But why am I in my parent’s bed, not in my crib?  Maybe I was crying in my sleep and Mom or Dad came and got me to comfort me, and my blinking into this scene was my waking up.  But no, there’s no sense of sadness or discomfort as I lie there, nothing to indicate I was, or had been, distressed.  Maybe one of my parents got me up for the day, brought me out of the bedroom for breakfast, or to the bathroom — surely I’m out of diapers by now — and when I got done, I found my other parent still in bed and jumped in, wanting to cuddle.  Yes — and that would explain how I know it’s raining — I’ve been about in the house, I’ve seen the rain out the window.

I feel like a detective.  Why am I aware of my brothers and not my sister?  She was born before me — she must be around somewhere.  In my early childhood she and my brothers shared the bedroom next to our parents’ room.  She slept in an old-fashioned trundle bed, a little bed on casters that was rolled under my brothers’ bunk beds during the day.  Maybe I’m not aware of her because she’s not getting ready for school.  Maybe she doesn’t go to school yet.  And if that’s so . . . I can learn how old I am.  Mer is just a year younger than Mark, so if he’s going to school and she isn’t, he must be in first grade.  That would make him 6 years old, and Mer 5.  Dave would be 10.  And I would be 3.  It would be 1962, a rainy fall day, far away in Montana where my parents still live, in the house they still live in, in the room that long ago, after Dad built the upstairs bedrooms, turned into the “sewing” room, then the “utility” room, then finally — more honestly — the “junk” room.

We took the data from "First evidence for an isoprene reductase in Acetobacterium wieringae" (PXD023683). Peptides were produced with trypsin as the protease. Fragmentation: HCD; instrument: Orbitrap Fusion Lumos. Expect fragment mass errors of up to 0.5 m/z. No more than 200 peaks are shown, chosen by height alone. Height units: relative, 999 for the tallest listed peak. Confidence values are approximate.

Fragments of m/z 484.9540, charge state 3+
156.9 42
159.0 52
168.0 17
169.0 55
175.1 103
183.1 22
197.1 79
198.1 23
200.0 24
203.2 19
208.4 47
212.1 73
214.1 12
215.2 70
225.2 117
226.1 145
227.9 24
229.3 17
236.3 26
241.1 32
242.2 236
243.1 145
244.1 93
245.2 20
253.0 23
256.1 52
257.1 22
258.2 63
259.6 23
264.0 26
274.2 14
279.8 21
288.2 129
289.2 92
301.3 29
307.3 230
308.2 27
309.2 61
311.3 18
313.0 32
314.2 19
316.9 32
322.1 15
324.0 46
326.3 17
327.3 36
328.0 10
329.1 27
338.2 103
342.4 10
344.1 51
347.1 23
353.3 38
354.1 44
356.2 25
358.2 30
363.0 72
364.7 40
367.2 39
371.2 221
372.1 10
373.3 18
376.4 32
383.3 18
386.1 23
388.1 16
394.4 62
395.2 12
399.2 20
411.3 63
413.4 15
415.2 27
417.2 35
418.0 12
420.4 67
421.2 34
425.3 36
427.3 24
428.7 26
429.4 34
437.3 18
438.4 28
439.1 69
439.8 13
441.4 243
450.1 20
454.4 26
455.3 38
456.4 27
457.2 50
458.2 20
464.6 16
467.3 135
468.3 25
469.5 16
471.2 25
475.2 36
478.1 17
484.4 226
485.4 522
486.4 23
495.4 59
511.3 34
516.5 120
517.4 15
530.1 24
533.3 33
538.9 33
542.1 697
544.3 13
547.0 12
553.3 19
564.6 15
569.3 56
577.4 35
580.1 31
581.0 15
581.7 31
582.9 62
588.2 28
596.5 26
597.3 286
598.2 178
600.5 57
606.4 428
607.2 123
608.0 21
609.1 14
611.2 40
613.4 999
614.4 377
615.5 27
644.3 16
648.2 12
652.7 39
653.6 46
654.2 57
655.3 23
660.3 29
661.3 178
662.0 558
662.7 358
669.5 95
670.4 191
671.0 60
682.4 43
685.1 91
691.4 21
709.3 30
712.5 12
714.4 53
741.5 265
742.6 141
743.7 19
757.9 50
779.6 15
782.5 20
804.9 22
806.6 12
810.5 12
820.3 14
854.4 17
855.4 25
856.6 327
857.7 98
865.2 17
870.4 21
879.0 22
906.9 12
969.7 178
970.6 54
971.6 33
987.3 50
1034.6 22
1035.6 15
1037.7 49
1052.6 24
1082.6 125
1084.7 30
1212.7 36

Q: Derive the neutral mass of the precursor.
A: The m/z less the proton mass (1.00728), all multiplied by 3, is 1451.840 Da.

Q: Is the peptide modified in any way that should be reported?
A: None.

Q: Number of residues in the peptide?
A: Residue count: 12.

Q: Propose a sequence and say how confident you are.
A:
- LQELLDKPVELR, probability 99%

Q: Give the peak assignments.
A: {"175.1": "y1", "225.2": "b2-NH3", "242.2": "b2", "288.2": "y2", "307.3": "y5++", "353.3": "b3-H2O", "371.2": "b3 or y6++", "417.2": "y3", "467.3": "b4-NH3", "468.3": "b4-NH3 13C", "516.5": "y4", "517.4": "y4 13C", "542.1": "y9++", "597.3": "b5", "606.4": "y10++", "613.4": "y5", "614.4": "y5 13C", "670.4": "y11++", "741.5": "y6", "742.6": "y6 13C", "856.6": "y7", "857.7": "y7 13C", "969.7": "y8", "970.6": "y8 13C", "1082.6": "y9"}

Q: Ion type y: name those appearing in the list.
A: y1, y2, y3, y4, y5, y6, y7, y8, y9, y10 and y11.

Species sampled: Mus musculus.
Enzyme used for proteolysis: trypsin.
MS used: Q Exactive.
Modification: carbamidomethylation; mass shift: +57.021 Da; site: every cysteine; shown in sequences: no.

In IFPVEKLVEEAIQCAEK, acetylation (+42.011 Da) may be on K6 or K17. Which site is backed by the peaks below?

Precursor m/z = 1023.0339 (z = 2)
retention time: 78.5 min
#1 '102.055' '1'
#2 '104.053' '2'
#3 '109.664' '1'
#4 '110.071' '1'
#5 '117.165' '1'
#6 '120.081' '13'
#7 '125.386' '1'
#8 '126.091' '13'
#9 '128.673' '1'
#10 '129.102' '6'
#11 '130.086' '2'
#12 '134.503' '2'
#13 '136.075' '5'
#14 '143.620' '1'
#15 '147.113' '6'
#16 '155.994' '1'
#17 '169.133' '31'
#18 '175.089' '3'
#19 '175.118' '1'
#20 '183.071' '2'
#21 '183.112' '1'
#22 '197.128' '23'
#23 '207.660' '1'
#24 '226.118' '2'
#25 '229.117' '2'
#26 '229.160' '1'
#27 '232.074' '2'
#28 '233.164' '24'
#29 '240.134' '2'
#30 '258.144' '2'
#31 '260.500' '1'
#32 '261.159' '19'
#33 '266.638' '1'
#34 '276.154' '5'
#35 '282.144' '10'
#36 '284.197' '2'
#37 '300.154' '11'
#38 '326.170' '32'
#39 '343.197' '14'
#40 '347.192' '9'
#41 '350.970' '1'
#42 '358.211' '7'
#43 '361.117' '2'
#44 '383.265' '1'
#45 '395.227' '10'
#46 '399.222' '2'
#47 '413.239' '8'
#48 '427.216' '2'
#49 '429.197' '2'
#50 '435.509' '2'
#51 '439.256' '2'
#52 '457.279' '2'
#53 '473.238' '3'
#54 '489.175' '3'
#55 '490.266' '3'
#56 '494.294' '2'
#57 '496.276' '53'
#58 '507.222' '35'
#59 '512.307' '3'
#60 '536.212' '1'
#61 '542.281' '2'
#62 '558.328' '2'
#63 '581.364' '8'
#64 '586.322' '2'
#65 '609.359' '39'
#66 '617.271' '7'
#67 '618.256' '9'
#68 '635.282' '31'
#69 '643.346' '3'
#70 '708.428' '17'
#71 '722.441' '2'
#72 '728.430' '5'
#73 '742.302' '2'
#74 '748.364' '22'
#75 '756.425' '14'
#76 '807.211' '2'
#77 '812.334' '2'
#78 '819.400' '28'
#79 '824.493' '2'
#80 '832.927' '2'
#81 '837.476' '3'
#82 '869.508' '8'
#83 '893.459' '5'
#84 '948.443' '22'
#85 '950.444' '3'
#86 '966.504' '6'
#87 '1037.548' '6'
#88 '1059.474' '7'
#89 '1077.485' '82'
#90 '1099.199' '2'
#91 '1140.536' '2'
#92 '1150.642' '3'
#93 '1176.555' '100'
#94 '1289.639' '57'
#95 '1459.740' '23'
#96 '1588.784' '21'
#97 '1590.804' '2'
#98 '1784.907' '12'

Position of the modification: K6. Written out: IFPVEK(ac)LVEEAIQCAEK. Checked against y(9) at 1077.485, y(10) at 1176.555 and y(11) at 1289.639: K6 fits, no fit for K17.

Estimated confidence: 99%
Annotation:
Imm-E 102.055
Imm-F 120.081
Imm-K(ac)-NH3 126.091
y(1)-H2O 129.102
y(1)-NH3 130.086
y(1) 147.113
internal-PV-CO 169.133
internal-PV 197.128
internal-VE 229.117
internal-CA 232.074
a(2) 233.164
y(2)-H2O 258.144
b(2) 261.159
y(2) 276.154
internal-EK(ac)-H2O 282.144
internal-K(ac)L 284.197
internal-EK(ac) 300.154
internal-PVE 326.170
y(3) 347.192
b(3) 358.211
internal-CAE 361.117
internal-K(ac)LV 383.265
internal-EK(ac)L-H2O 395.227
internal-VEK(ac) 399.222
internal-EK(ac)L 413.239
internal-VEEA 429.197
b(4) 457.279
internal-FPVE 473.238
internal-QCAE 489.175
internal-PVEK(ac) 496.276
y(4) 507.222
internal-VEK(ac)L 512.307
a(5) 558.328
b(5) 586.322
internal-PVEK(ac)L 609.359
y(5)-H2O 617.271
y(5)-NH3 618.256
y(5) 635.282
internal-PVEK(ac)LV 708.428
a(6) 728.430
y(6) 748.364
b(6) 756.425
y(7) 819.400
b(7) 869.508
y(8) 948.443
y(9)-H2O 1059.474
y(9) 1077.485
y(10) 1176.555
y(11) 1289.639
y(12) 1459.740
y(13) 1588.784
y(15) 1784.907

But in 1962 it was the bedroom, my parents’ and mine, and I lie on my left side seeing the dark of the room and the light of the next room and hearing the voices and feeling . . . how?  Not distressed, that’s been established.  But I don’t feel ecstatic, either, not transcendent or joyful or anything one would consider so remarkable as to pop me into existence to experience that moment.  I just feel . . . okay.  Warm.  Comfortable.  Dry.  Secure.  Like so many moments of my life it’s a moment I imagine someone outside myself would find endlessly dull and prosaic, but to me it’s fascinating, something I return to.

As I will return to this morning.  Rozz has already gotten up, gotten dressed, made breakfast, made lunch, and written some in her journal.  Now she comes in to snuggle with me for a few minutes where I lie on my right side, facing toward the window with its venetian blinds, my right hand tucked under Lem’s warm purring belly.  My other boy, Eight Lives, regard me with benevolence from atop my left shoulder.  Probably he’s purring, too.  Rozz is behind me, her left arm thrown over my waist, her breath in my hair.  Whylie, her dog, is probably behind her somewhere, on the other side of the bed.

I know it’s raining outside because I can hear it — we live in a one-story house.  I feel wonderful and lazy, except I know in a minute Rozz will tell me what time it is.  Then she’ll get up and take Whylie out for a quick walk, and I’ll have to get up and get dressed and put on my shoes and wash my hair and comb it and be ready, by the time Rozz gets back with Whylie, to drive us both to work.  I’m not so lucky as the little girl of 32 years ago, who gets to lay about warm and sleepy while others go out to the work of the world.  But until it blinks out, there is this moment.

[October 6, 1994]